bolic changes observed during circadian misalignment.
Materials and Methods
The protocol was approved by the institutional Human Research Committee,
and written informed consent was obtained from participants. Cardiopulmo-
nary and cognitive data from the same study have been published elsewhere
Subjects. We studied 10 adult subjects [5 female; mean age 25.5 years (range
19–41 years); mean body mass index 25.1 kg/m2(20–28 kg/m2)]. Subjects were
by history, physical, 12-lead ECG, chest X-ray, complete blood count, blood and
none of the subjects were on steroid medication and we were unable to detect
any impact of the presence of mild asthma on any of the main effects.
Protocol. To ensure a stable circadian phase angle of entrainment at baseline,
subjects initially maintained a regular sleep–wake schedule for ?2 weeks,
including 8-h sleep opportunity at their average habitual times, and then
(Fig. 1). The laboratory protocol consisted of 2 baseline days and nights, with
8-h sleep opportunities at habitual times, followed by 7 recurring 28-h sleep–
light on the circadian system. This FD protocol desynchronizes, or uncouples,
the behavioral cycles from the circadian cycles by distributing sleep and
independent and interacting effects of the circadian system and behavioral
cycles of sleep/fasting and wake/eating (50). During each 28-h ‘‘day,’’ subjects
had standardized breakfast, lunch, dinner, and a snack at 1 h, 5 h, 11.5 h, and
15.5 h post-awakening, respectively. Meals were composed of 25% fat, 50%
carbohydrate, and 25% protein. The overall calories per unit of time were
fast) following a 13-h fast was used to assess glucose tolerance during normal
?08:00) and during circadian misalignment (fourth 28-h sleep/wake cycle;
average scheduled wake time ?20:00). Exercise was prohibited. The ratio of
the scheduled sleep (9 h 20 min) to wake (18 h 40 min) was maintained at 1:2,
as occurred in the home environment.
Measurements and Analysis. Most of the laboratory procedures were the same
as previously published (44, 50). Blood was sampled hourly during both wake-
fulness and sleep via an indwelling catheter in a forearm vein. Plasma leptin,
assayed using a chemiluminescent assay with a sensitivity of 0.26 ?g/dL. Urinary
epinephrine and norepinephrine were assayed using a radioimmunoassay (RIA)
with a sensitivity of 12 pg/mL and 24 pg/mL, respectively.
On 4 occasions spread evenly throughout each wake episode, subjects lay
semireclined in bed for ?1 h while arterial blood pressure, oxygen consump-
consumption) were measured. An ECG was recorded during volitionally con-
trolled breathing at 10 breaths/min for derivation of heart rate and markers
of cardiac vagal control [high frequency heart rate variability (HF); 0.15–0.40
Hz] from spectral analyses of interbeat intervals (12). Recordings of 2 electro-
encephalograms, 2 electrooculograms, and a submental electromyogram
were made for quantification of sleep. Core body temperature was measured
throughout using a rectal thermistor for assessment of phase and period of
the circadian pacemaker (50). All data were assigned a circadian phase de-
pending upon the time from the fitted core body temperature minimum (0°)
expressed in normalized units (i.e., percentage difference from individual’s
for any individual linear trend across the FD). Individuals’ normalized data
scheduled awakening. The independent effects of the behavioral cycle, the
independent effects of the circadian cycle, and any interaction effects were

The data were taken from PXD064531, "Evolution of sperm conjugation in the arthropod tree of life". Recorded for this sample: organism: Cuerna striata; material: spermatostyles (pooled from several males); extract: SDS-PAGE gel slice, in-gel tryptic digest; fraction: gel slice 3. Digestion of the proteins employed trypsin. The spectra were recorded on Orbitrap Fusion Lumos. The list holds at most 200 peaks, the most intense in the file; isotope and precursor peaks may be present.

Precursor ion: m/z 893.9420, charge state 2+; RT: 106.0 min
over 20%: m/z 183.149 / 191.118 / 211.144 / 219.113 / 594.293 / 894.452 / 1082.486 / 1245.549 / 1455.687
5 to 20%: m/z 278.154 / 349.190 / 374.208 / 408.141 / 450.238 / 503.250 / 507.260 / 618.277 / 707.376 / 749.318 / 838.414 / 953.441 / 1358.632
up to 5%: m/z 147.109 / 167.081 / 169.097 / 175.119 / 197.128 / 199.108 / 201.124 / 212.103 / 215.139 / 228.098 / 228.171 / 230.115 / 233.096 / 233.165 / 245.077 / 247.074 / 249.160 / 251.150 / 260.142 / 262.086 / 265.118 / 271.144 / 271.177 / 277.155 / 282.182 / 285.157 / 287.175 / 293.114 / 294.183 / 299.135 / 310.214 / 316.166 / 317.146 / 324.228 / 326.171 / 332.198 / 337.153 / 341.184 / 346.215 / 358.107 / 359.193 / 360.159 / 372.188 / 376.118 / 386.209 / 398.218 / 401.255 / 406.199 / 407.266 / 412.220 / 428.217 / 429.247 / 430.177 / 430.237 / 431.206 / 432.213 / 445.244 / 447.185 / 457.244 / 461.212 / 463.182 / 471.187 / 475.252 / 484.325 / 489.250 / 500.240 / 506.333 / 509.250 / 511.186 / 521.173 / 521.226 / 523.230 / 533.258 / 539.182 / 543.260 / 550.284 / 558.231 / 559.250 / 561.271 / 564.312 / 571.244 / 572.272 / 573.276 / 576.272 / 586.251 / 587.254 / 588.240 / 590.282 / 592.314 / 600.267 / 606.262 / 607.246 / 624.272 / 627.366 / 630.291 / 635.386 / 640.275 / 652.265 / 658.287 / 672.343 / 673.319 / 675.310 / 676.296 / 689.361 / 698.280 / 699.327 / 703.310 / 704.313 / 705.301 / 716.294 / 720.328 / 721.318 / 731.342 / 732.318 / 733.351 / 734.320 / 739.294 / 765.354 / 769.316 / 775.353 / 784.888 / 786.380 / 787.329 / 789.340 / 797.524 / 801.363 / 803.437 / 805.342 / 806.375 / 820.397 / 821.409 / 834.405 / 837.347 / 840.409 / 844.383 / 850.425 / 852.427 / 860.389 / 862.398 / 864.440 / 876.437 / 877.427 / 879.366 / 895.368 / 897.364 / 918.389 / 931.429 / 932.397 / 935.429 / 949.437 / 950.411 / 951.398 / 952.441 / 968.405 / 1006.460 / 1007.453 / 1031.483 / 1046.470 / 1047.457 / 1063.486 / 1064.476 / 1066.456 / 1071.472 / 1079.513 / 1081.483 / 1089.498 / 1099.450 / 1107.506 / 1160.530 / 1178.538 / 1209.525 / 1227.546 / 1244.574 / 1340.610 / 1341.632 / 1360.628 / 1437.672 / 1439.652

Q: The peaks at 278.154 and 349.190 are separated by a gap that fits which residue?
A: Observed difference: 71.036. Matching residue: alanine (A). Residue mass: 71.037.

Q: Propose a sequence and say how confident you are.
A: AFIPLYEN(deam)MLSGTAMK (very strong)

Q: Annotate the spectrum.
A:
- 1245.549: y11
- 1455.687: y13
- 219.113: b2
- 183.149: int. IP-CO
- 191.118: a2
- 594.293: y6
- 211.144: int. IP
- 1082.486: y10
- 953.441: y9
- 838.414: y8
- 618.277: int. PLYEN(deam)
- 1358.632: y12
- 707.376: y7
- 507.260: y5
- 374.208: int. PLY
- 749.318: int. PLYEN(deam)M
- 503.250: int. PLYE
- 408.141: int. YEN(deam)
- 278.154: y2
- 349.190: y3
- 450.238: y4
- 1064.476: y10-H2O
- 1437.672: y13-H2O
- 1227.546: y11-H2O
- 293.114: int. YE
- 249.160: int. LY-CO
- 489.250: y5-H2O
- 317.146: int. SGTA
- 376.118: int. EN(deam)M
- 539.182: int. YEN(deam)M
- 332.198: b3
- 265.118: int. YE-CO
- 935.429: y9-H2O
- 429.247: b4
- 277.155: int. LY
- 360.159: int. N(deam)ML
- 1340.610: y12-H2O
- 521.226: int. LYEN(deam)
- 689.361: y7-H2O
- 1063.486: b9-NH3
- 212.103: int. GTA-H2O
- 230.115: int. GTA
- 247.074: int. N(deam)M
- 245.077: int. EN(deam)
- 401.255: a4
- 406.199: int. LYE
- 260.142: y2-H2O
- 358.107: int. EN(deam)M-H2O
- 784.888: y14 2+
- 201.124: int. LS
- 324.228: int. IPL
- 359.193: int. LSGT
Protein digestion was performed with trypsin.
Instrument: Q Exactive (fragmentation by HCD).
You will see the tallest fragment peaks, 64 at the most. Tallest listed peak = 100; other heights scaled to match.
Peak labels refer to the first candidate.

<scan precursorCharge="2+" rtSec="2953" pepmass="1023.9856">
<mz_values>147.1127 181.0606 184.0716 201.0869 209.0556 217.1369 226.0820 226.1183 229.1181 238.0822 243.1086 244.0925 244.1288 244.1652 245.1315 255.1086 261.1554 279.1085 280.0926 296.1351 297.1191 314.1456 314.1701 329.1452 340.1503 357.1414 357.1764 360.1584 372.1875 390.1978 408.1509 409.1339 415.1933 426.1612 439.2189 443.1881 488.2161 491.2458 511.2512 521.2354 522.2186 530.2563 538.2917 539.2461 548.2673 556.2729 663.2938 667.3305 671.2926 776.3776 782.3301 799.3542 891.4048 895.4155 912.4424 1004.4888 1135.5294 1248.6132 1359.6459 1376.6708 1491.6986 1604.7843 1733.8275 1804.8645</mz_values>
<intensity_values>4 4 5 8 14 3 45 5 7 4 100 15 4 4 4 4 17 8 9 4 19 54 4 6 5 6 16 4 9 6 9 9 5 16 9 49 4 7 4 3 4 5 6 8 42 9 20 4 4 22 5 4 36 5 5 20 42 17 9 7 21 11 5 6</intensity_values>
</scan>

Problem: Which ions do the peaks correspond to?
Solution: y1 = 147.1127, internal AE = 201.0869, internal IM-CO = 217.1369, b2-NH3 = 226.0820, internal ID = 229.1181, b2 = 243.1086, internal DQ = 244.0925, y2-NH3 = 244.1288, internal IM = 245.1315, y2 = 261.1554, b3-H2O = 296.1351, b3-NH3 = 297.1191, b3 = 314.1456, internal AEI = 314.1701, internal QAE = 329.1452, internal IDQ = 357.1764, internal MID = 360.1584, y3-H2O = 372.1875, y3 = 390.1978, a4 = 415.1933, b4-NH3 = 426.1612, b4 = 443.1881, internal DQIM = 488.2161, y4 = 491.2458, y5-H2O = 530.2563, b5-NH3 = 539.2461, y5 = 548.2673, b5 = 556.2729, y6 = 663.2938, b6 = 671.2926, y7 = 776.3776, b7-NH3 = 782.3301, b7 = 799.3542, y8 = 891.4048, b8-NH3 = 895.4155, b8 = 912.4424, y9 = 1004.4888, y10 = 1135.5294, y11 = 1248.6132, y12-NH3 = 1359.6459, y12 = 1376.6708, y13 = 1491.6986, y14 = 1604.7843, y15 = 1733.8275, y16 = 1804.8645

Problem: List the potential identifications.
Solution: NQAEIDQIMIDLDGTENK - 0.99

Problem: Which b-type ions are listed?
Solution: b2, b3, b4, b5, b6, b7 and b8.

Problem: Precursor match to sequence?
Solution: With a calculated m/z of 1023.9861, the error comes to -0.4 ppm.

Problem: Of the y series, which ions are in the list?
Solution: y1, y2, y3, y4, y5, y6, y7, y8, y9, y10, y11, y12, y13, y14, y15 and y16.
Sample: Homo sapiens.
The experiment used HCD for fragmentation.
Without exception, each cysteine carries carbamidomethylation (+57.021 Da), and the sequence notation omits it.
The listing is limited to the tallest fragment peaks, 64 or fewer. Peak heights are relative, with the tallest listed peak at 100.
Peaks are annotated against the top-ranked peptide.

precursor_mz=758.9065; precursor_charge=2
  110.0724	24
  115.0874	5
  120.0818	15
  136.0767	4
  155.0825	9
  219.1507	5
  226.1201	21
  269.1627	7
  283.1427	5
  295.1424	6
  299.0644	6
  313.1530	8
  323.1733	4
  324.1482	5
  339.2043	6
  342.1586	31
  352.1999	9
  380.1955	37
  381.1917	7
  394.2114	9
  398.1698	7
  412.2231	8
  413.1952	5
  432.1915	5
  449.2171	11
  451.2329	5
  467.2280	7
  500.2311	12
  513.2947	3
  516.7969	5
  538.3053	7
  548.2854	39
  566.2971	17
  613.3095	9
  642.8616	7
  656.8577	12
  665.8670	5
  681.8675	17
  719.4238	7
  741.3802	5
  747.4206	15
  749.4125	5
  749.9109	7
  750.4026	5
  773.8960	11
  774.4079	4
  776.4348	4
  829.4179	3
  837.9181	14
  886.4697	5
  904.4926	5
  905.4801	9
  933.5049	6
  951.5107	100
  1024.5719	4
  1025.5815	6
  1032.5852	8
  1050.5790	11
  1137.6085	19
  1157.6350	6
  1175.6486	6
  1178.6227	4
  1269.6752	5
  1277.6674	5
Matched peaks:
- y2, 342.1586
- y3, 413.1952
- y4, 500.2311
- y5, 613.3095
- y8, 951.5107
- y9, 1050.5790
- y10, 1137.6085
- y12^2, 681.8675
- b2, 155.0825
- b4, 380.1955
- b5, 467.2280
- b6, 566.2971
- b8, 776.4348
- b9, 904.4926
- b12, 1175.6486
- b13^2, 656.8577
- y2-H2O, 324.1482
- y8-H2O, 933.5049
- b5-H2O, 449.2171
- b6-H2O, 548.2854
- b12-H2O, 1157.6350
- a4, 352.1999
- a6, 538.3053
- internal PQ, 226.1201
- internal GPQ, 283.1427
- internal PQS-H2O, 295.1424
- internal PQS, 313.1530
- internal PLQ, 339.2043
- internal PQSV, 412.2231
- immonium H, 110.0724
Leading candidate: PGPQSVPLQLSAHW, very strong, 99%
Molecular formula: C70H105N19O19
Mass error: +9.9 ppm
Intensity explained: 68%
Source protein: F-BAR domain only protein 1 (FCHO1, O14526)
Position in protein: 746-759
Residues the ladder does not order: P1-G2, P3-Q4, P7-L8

using 3-factor mixed model analysis of variance with restricted maximum
likelihood (REML) estimates of the variance components (JMP, SAS Institute).
To specifically test the effects of misalignment between the behavioral cycles
and the circadian cycle, data were grouped into 1-h bins according to time
since scheduled awakening and the 28-h profiles of variables were compared
when aligned normally (i.e., when waking and eating during the biological
day on the first FD cycle, with average scheduled wake time of ?08:00) and
when maximally misaligned as occurs in shift work (i.e., when waking and
eating during the biological night on the fourth FD cycle, with average
scheduled wake time of ?20:00). The independent effects of alignment (FD
cycle 1 vs. 4), the independent effects of the behavioral cycle, and any
analysis of variance using REML. All data are presented as mean ? SEM.
sleep efficiency and circadian misalignment across the whole FD protocol,
Spearman’s rank correlations were performed between the average leptin
levels during each scheduled wake episode and 4 levels of circadian misalign-
to each category) and 4 categories of sleep efficiency in the preceding sleep
opportunity (sleep efficiency: 90–100%, 80–90%, 70–80%, ?70%; at least 7
Scheer et al.PNAS Early Edition ?
5 of 6
misalignment resulted in suppression of leptin per se, thus independent of a Download full-text
decrease in sleep efficiency, we analyzed these same variables using mixed
model analysis of covariance with circadian misalignment as fixed factor and
sleep efficiency as covariate. Conversion factors from conventional and/or
metric units to Syste `me International units are listed in the SI Text.
ers who participated in this study, including Heather Evoniuk and Taneisha
Benjamin for help with data analysis and Diana Barb for performing the
leptin assays. This work was supported by National Heart, Lung and Blood
Institute Grants R01-HL64815, R01-HL076409, and K24-HL76446 (to S.A.S.),
General Clinical Research Center Grant MO1-RR02635 (to Brigham and
Women’s Hospital), National Center for Complementary and Alternative
Medicine Grant R21-AT002713 (to F.A.J.L.S.), and National Institute of
Diabetes and Digestive and Kidney Diseases Grant R01–57875, and a
discretionary grant from Beth Israel Deaconess Medical Center (to C.S.M.).